This December, the Wallace Collection in London hosts Forgotten Masters: Indian Paintings for the East India Company, curated by the award-winning historian, writer and curator (and cofounder of the annual Jaipur Literary Festival) William Dalrymple. The exhibition, which roughly spans the years between 1770 and 1840, is billed as the first in Britain dedicated to the Indian artists who were commissioned by British patrons associated with the East India Company, artists whose work (much of which was destined for export to Europe) has been generally grouped, by art historians and curators, under the umbrella term ‘Company Painting’ rather than credited to individuals. Moreover, the exhibition attempts to argue that these individuals deserve a place in the history of Indian art more than they merit a place in the history of colonialism. ArtReview Asia spoke to Dalrymple, whose most recent book, Anarchy, a history of the Indian subcontinent during the collapse of the Mughal imperial system (1739–1803) was published earlier this year.
ArtReview Asia: Broadly speaking, it seems that you could characterise this exhibition as being about, on the one hand, switching the emphasis from patron to artist when it comes to discussions of ‘Company Painting’ and, on the other, talking about this period of history in terms of collaboration rather than exploitation.
William Dalrymple: Correct. The East India Company was very different in so many ways from the Raj. The two are often elided as if they're one thing – the colonial period – but they're very different. The East India Company is far more extractive, far more about loot and plunder and profit, but it's also a period of collaboration: the East India Company was working with Indian bankers as there were very few Brits in India – never more than 2,000 at any one time in Bengal, and the head office for 100 years in the history of the company only had 35 employees. The money to pay for the mercenary regiments of sepoys, which grew to 200,000, twice the size of the British army by 1799, largely came from Bengalis who invested in company bonds and from loans from Bengali bankers such as the Marwari Jagat Seths [the most powerful bankers in India during the first part of the eighteenth century – to the extent that they were known as ‘the bankers of the world’].
One in three Brits was married to an Indian woman during this period. These kind of contacts – sexual, artistic, intellectual, philosophical – are in stark contrast with the Raj proper, which tried to dress up imperialism in terms of a civilisational mission – building railways and hospitals and universities and pretending that it was there primarily for the sake of India, but which was totally separate and racist. The civil lines where the whites would live were quite different from the other areas where the Indians would live, there was the famous sign, ‘No dogs or Indians on the mall’ and whites-only clubs and all that sort of thing. What people forget is that the East India Company was around for 250 years while the Raj was only around for 90, just 1858 to 1947. So this show is very much expressing the difference of this earlier extractive but collaborative period.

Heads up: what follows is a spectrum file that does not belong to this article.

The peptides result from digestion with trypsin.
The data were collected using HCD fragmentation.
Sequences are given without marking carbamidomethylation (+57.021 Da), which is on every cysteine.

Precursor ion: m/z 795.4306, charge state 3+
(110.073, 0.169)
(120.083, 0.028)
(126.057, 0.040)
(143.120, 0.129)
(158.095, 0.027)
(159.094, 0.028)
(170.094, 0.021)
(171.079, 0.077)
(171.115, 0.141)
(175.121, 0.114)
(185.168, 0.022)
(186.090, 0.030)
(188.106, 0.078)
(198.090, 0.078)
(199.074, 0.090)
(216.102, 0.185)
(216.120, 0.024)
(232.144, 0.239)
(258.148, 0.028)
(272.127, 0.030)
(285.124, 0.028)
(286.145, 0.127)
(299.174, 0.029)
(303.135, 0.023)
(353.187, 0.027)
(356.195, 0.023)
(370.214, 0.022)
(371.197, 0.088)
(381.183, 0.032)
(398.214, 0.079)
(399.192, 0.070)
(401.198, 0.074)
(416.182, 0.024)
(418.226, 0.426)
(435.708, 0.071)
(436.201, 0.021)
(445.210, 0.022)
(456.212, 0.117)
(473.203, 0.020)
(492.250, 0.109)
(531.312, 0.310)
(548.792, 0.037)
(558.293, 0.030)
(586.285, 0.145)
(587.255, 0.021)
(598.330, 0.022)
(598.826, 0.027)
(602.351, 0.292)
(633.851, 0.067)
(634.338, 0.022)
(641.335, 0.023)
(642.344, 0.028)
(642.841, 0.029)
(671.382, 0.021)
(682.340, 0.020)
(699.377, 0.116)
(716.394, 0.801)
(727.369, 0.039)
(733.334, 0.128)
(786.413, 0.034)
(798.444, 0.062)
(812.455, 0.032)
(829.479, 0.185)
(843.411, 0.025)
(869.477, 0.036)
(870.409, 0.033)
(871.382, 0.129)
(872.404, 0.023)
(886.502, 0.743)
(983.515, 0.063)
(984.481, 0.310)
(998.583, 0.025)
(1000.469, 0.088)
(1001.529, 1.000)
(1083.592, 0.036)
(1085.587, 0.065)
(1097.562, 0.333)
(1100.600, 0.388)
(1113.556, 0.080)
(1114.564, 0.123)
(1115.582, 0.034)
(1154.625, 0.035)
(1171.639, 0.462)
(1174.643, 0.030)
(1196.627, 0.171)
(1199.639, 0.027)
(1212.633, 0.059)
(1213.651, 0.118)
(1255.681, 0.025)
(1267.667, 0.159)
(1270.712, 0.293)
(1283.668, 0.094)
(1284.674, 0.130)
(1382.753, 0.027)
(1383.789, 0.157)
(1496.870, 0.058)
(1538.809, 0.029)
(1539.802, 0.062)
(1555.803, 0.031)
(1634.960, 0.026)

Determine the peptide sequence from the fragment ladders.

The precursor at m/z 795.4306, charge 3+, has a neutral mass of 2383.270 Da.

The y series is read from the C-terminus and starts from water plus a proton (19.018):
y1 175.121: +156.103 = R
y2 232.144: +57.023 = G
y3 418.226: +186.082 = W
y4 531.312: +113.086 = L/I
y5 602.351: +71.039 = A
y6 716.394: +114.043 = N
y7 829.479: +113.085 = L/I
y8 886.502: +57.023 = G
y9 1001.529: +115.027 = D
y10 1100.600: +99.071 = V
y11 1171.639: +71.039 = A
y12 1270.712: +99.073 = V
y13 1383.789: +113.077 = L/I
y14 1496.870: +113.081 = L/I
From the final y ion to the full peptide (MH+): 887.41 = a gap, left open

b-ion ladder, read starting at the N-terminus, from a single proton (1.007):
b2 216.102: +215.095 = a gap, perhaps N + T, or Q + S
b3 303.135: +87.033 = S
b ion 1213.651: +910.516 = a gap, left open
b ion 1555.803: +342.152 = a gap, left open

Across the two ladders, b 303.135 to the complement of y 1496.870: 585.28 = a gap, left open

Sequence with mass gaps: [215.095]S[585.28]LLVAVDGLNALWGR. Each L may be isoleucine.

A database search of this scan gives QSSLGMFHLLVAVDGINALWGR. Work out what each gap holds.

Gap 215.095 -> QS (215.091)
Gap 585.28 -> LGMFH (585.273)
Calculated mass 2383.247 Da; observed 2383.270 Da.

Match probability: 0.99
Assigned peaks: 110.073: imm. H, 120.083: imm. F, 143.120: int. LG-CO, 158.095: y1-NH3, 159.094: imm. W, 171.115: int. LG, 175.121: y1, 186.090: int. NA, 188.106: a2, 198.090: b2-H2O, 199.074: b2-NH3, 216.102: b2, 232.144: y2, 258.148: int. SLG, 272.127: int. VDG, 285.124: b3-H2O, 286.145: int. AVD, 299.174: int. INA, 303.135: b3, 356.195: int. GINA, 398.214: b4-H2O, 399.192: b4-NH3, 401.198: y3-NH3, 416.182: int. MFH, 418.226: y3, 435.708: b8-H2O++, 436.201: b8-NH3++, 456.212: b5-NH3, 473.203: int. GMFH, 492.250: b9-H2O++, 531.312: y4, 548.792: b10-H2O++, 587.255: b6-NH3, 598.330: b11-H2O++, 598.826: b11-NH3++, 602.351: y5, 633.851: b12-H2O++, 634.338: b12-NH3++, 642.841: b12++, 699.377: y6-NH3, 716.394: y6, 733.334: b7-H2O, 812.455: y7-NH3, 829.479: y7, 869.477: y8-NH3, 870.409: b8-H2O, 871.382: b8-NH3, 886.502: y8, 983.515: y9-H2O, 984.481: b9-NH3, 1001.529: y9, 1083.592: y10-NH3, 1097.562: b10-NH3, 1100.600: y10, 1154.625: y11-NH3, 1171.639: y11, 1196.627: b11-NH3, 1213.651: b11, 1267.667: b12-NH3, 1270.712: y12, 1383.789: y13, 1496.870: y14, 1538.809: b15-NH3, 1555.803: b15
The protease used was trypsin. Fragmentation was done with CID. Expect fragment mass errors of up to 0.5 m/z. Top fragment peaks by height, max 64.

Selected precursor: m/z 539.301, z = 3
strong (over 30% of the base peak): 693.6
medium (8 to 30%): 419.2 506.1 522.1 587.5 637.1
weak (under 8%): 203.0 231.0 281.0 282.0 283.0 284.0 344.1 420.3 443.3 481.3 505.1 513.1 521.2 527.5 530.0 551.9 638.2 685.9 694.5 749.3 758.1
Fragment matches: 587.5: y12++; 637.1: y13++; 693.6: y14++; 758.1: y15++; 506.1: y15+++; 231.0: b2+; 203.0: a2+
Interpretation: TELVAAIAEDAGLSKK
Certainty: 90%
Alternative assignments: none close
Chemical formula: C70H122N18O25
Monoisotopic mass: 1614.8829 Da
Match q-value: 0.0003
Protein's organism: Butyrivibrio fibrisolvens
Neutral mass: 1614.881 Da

ARA: Do you see it as sort of reconfiguring Indian art history or British art history or somewhere between the two?
WD: It's a period that has been ignored in both, because it doesn't fit into either. It's not British artists like Tilly Kettle or George Beecham or Johann Zoffany coming out of India and painting pictures that would sit easily say, in the Freer Gallery of Art [part of the Smithsonian Institution dedicated to Asian art in Washington DC] or a Tate show on eighteenth-century art; but nor is it recognised anywhere as part of Indian art, because it was done so clearly for East India Company patronage, in quite a lot of cases with western or ornithological or botanical models being given to these artists. And yet these pictures showed work of astonishing quality.
ARA: Do you think there’s a sense in which neither historians of British art history nor historians of Indian art history want to see this period this way, that it's not convenient in terms of what happens after it?
WD: I don’t think it’s a deliberate ploy. I think this work is still pretty obscure. When Henri Noltie who was doing the botanical thing went into the Royal Botanic Gardens at Kew, he found several hundred if not a thousand Claude Martin pictures sitting, not only not published but not accessioned in the Kew archives. That is in a sense, is the biggest discovery of the show: the sheer body of botanical work sitting in Kew that was never noticed before.